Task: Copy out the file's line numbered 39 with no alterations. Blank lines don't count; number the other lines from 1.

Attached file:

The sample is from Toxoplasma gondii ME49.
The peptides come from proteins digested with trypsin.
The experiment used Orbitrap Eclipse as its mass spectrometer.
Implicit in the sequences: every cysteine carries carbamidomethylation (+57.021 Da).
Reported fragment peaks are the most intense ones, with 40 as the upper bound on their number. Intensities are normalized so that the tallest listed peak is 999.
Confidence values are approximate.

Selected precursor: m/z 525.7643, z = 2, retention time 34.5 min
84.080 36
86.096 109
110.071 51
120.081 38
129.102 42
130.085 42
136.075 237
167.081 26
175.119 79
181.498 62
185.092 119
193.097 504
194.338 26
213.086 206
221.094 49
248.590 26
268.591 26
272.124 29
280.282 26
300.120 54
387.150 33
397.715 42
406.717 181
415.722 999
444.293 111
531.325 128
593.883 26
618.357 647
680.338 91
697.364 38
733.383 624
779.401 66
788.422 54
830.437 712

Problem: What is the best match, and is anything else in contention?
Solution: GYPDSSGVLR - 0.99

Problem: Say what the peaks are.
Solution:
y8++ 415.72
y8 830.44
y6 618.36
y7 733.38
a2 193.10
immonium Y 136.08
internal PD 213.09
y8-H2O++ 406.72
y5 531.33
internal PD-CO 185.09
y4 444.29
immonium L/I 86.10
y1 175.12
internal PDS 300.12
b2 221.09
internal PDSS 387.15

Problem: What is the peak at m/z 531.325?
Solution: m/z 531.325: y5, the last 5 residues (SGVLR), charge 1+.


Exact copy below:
779.401 66